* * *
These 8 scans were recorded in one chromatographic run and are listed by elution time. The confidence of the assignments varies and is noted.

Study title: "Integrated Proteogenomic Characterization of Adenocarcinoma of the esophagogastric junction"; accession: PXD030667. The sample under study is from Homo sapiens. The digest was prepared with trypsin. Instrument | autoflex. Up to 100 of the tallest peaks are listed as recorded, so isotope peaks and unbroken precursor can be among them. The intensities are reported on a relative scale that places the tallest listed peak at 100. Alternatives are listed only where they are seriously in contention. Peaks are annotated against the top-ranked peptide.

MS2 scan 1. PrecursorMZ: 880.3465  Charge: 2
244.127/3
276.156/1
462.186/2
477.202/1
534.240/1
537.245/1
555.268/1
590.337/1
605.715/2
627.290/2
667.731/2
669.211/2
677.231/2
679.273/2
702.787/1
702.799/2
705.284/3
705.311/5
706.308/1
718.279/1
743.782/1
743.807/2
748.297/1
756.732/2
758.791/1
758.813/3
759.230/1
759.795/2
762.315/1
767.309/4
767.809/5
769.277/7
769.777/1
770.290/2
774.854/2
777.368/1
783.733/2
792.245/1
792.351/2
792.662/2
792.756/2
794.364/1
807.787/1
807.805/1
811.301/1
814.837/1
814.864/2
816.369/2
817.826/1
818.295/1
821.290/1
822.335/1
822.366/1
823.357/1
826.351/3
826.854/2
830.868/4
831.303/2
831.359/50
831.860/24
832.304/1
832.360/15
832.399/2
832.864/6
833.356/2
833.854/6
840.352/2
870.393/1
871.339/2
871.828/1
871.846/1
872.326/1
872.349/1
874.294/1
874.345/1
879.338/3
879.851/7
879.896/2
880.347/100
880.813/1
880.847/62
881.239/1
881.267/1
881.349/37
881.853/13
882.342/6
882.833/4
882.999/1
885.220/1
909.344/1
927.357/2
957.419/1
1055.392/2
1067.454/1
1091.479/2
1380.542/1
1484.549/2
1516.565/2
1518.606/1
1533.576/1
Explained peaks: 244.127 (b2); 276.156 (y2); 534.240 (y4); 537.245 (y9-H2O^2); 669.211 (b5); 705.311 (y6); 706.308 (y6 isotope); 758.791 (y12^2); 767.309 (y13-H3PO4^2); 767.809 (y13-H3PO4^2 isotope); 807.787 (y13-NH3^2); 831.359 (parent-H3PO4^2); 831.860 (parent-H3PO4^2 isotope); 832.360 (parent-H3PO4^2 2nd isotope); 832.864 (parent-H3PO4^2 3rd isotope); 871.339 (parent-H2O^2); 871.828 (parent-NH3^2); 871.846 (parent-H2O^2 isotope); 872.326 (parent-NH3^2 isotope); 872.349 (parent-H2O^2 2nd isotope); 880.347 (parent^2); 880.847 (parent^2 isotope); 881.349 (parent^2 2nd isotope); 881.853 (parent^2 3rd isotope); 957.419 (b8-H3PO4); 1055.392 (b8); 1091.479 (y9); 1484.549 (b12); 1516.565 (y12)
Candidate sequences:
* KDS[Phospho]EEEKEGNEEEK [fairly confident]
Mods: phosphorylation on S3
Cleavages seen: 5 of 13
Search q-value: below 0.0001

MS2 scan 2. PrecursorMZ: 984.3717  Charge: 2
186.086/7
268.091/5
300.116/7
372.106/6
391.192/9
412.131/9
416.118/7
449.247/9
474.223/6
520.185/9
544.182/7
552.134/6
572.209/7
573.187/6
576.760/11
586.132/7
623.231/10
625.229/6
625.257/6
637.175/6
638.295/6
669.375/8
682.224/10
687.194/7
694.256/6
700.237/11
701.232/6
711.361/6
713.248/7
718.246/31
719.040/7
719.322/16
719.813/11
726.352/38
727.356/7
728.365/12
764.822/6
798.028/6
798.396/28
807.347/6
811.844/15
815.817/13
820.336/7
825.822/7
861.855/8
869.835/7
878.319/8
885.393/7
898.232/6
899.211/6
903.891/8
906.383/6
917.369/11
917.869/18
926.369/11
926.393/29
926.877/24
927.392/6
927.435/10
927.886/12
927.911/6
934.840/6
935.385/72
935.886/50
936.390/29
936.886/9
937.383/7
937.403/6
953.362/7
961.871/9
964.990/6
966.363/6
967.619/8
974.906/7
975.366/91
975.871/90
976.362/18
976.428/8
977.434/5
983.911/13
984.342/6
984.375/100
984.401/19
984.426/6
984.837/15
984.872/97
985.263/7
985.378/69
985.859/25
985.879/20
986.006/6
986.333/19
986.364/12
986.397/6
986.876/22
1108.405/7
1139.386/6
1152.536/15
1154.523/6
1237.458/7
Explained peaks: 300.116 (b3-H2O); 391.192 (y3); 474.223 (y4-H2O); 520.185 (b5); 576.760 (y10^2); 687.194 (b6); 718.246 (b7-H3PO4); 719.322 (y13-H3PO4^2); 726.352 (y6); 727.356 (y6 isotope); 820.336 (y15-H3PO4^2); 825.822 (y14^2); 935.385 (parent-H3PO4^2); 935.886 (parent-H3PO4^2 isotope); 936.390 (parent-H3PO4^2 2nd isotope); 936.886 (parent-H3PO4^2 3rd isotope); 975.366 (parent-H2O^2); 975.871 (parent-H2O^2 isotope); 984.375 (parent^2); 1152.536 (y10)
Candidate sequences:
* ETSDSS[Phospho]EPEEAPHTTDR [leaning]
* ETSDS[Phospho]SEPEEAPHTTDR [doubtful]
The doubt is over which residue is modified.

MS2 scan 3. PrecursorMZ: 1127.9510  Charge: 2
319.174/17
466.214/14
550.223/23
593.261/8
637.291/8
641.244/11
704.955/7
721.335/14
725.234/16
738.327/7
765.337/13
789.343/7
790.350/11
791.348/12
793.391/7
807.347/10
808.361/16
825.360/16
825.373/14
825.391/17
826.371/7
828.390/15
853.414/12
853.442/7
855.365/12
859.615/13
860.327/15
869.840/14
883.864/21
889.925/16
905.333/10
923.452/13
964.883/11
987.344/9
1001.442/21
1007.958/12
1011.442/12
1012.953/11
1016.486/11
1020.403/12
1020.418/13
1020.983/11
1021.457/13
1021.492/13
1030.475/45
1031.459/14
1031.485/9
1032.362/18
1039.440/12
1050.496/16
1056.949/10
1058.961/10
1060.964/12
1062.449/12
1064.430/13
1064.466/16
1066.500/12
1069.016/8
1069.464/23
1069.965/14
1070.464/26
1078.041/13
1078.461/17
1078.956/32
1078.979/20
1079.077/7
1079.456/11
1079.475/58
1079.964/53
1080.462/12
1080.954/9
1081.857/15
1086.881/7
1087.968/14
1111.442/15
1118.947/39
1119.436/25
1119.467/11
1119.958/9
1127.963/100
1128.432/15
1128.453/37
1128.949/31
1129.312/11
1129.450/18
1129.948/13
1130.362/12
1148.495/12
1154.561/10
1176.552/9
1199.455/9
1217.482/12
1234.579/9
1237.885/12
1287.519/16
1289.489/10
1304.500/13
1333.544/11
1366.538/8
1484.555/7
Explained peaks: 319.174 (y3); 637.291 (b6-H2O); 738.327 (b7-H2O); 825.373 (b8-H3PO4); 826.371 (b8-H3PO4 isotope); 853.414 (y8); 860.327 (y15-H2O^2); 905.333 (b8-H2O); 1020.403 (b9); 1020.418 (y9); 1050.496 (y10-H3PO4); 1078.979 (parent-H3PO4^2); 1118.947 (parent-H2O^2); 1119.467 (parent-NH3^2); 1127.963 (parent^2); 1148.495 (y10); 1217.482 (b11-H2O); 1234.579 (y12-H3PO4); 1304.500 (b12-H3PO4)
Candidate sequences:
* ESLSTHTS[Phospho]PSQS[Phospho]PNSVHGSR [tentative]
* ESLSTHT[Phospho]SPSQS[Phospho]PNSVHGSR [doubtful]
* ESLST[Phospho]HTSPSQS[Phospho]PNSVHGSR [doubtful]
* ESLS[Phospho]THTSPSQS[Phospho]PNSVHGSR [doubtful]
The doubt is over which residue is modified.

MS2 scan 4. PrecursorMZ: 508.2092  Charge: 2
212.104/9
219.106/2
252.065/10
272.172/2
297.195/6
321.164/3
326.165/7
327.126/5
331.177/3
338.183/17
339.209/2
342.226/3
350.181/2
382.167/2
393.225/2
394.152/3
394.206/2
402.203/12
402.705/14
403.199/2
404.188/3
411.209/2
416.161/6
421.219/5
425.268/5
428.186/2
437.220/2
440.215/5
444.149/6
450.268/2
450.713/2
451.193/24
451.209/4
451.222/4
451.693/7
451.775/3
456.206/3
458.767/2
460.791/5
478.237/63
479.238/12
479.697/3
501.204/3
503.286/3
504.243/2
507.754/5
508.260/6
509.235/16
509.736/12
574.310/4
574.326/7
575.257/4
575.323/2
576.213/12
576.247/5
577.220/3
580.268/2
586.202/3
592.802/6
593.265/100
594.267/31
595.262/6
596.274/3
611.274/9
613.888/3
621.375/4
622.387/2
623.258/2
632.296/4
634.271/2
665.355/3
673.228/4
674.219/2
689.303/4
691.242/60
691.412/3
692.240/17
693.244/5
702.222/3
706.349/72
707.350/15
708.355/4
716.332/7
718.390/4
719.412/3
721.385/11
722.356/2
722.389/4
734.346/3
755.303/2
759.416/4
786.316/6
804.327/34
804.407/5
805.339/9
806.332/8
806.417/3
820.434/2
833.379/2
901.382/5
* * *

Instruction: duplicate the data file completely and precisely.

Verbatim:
These 8 scans were recorded in one chromatographic run and are listed by elution time. The confidence of the assignments varies and is noted.

Study title: "Integrated Proteogenomic Characterization of Adenocarcinoma of the esophagogastric junction"; accession: PXD030667. The sample under study is from Homo sapiens. The digest was prepared with trypsin. Instrument | autoflex. Up to 100 of the tallest peaks are listed as recorded, so isotope peaks and unbroken precursor can be among them. The intensities are reported on a relative scale that places the tallest listed peak at 100. Alternatives are listed only where they are seriously in contention. Peaks are annotated against the top-ranked peptide.

MS2 scan 1. PrecursorMZ: 880.3465  Charge: 2
244.127/3
276.156/1
462.186/2
477.202/1
534.240/1
537.245/1
555.268/1
590.337/1
605.715/2
627.290/2
667.731/2
669.211/2
677.231/2
679.273/2
702.787/1
702.799/2
705.284/3
705.311/5
706.308/1
718.279/1
743.782/1
743.807/2
748.297/1
756.732/2
758.791/1
758.813/3
759.230/1
759.795/2
762.315/1
767.309/4
767.809/5
769.277/7
769.777/1
770.290/2
774.854/2
777.368/1
783.733/2
792.245/1
792.351/2
792.662/2
792.756/2
794.364/1
807.787/1
807.805/1
811.301/1
814.837/1
814.864/2
816.369/2
817.826/1
818.295/1
821.290/1
822.335/1
822.366/1
823.357/1
826.351/3
826.854/2
830.868/4
831.303/2
831.359/50
831.860/24
832.304/1
832.360/15
832.399/2
832.864/6
833.356/2
833.854/6
840.352/2
870.393/1
871.339/2
871.828/1
871.846/1
872.326/1
872.349/1
874.294/1
874.345/1
879.338/3
879.851/7
879.896/2
880.347/100
880.813/1
880.847/62
881.239/1
881.267/1
881.349/37
881.853/13
882.342/6
882.833/4
882.999/1
885.220/1
909.344/1
927.357/2
957.419/1
1055.392/2
1067.454/1
1091.479/2
1380.542/1
1484.549/2
1516.565/2
1518.606/1
1533.576/1
Explained peaks: 244.127 (b2); 276.156 (y2); 534.240 (y4); 537.245 (y9-H2O^2); 669.211 (b5); 705.311 (y6); 706.308 (y6 isotope); 758.791 (y12^2); 767.309 (y13-H3PO4^2); 767.809 (y13-H3PO4^2 isotope); 807.787 (y13-NH3^2); 831.359 (parent-H3PO4^2); 831.860 (parent-H3PO4^2 isotope); 832.360 (parent-H3PO4^2 2nd isotope); 832.864 (parent-H3PO4^2 3rd isotope); 871.339 (parent-H2O^2); 871.828 (parent-NH3^2); 871.846 (parent-H2O^2 isotope); 872.326 (parent-NH3^2 isotope); 872.349 (parent-H2O^2 2nd isotope); 880.347 (parent^2); 880.847 (parent^2 isotope); 881.349 (parent^2 2nd isotope); 881.853 (parent^2 3rd isotope); 957.419 (b8-H3PO4); 1055.392 (b8); 1091.479 (y9); 1484.549 (b12); 1516.565 (y12)
Candidate sequences:
* KDS[Phospho]EEEKEGNEEEK [fairly confident]
Mods: phosphorylation on S3
Cleavages seen: 5 of 13
Search q-value: below 0.0001

MS2 scan 2. PrecursorMZ: 984.3717  Charge: 2
186.086/7
268.091/5
300.116/7
372.106/6
391.192/9
412.131/9
416.118/7
449.247/9
474.223/6
520.185/9
544.182/7
552.134/6
572.209/7
573.187/6
576.760/11
586.132/7
623.231/10
625.229/6
625.257/6
637.175/6
638.295/6
669.375/8
682.224/10
687.194/7
694.256/6
700.237/11
701.232/6
711.361/6
713.248/7
718.246/31
719.040/7
719.322/16
719.813/11
726.352/38
727.356/7
728.365/12
764.822/6
798.028/6
798.396/28
807.347/6
811.844/15
815.817/13
820.336/7
825.822/7
861.855/8
869.835/7
878.319/8
885.393/7
898.232/6
899.211/6
903.891/8
906.383/6
917.369/11
917.869/18
926.369/11
926.393/29
926.877/24
927.392/6
927.435/10
927.886/12
927.911/6
934.840/6
935.385/72
935.886/50
936.390/29
936.886/9
937.383/7
937.403/6
953.362/7
961.871/9
964.990/6
966.363/6
967.619/8
974.906/7
975.366/91
975.871/90
976.362/18
976.428/8
977.434/5
983.911/13
984.342/6
984.375/100
984.401/19
984.426/6
984.837/15
984.872/97
985.263/7
985.378/69
985.859/25
985.879/20
986.006/6
986.333/19
986.364/12
986.397/6
986.876/22
1108.405/7
1139.386/6
1152.536/15
1154.523/6
1237.458/7
Explained peaks: 300.116 (b3-H2O); 391.192 (y3); 474.223 (y4-H2O); 520.185 (b5); 576.760 (y10^2); 687.194 (b6); 718.246 (b7-H3PO4); 719.322 (y13-H3PO4^2); 726.352 (y6); 727.356 (y6 isotope); 820.336 (y15-H3PO4^2); 825.822 (y14^2); 935.385 (parent-H3PO4^2); 935.886 (parent-H3PO4^2 isotope); 936.390 (parent-H3PO4^2 2nd isotope); 936.886 (parent-H3PO4^2 3rd isotope); 975.366 (parent-H2O^2); 975.871 (parent-H2O^2 isotope); 984.375 (parent^2); 1152.536 (y10)
Candidate sequences:
* ETSDSS[Phospho]EPEEAPHTTDR [leaning]
* ETSDS[Phospho]SEPEEAPHTTDR [doubtful]
The doubt is over which residue is modified.

MS2 scan 3. PrecursorMZ: 1127.9510  Charge: 2
319.174/17
466.214/14
550.223/23
593.261/8
637.291/8
641.244/11
704.955/7
721.335/14
725.234/16
738.327/7
765.337/13
789.343/7
790.350/11
791.348/12
793.391/7
807.347/10
808.361/16
825.360/16
825.373/14
825.391/17
826.371/7
828.390/15
853.414/12
853.442/7
855.365/12
859.615/13
860.327/15
869.840/14
883.864/21
889.925/16
905.333/10
923.452/13
964.883/11
987.344/9
1001.442/21
1007.958/12
1011.442/12
1012.953/11
1016.486/11
1020.403/12
1020.418/13
1020.983/11
1021.457/13
1021.492/13
1030.475/45
1031.459/14
1031.485/9
1032.362/18
1039.440/12
1050.496/16
1056.949/10
1058.961/10
1060.964/12
1062.449/12
1064.430/13
1064.466/16
1066.500/12
1069.016/8
1069.464/23
1069.965/14
1070.464/26
1078.041/13
1078.461/17
1078.956/32
1078.979/20
1079.077/7
1079.456/11
1079.475/58
1079.964/53
1080.462/12
1080.954/9
1081.857/15
1086.881/7
1087.968/14
1111.442/15
1118.947/39
1119.436/25
1119.467/11
1119.958/9
1127.963/100
1128.432/15
1128.453/37
1128.949/31
1129.312/11
1129.450/18
1129.948/13
1130.362/12
1148.495/12
1154.561/10
1176.552/9
1199.455/9
1217.482/12
1234.579/9
1237.885/12
1287.519/16
1289.489/10
1304.500/13
1333.544/11
1366.538/8
1484.555/7
Explained peaks: 319.174 (y3); 637.291 (b6-H2O); 738.327 (b7-H2O); 825.373 (b8-H3PO4); 826.371 (b8-H3PO4 isotope); 853.414 (y8); 860.327 (y15-H2O^2); 905.333 (b8-H2O); 1020.403 (b9); 1020.418 (y9); 1050.496 (y10-H3PO4); 1078.979 (parent-H3PO4^2); 1118.947 (parent-H2O^2); 1119.467 (parent-NH3^2); 1127.963 (parent^2); 1148.495 (y10); 1217.482 (b11-H2O); 1234.579 (y12-H3PO4); 1304.500 (b12-H3PO4)
Candidate sequences:
* ESLSTHTS[Phospho]PSQS[Phospho]PNSVHGSR [tentative]
* ESLSTHT[Phospho]SPSQS[Phospho]PNSVHGSR [doubtful]
* ESLST[Phospho]HTSPSQS[Phospho]PNSVHGSR [doubtful]
* ESLS[Phospho]THTSPSQS[Phospho]PNSVHGSR [doubtful]
The doubt is over which residue is modified.

MS2 scan 4. PrecursorMZ: 508.2092  Charge: 2
212.104/9
219.106/2
252.065/10
272.172/2
297.195/6
321.164/3
326.165/7
327.126/5
331.177/3
338.183/17
339.209/2
342.226/3
350.181/2
382.167/2
393.225/2
394.152/3
394.206/2
402.203/12
402.705/14
403.199/2
404.188/3
411.209/2
416.161/6
421.219/5
425.268/5
428.186/2
437.220/2
440.215/5
444.149/6
450.268/2
450.713/2
451.193/24
451.209/4
451.222/4
451.693/7
451.775/3
456.206/3
458.767/2
460.791/5
478.237/63
479.238/12
479.697/3
501.204/3
503.286/3
504.243/2
507.754/5
508.260/6
509.235/16
509.736/12
574.310/4
574.326/7
575.257/4
575.323/2
576.213/12
576.247/5
577.220/3
580.268/2
586.202/3
592.802/6
593.265/100
594.267/31
595.262/6
596.274/3
611.274/9
613.888/3
621.375/4
622.387/2
623.258/2
632.296/4
634.271/2
665.355/3
673.228/4
674.219/2
689.303/4
691.242/60
691.412/3
692.240/17
693.244/5
702.222/3
706.349/72
707.350/15
708.355/4
716.332/7
718.390/4
719.412/3
721.385/11
722.356/2
722.389/4
734.346/3
755.303/2
759.416/4
786.316/6
804.327/34
804.407/5
805.339/9
806.332/8
806.417/3
820.434/2
833.379/2
901.382/5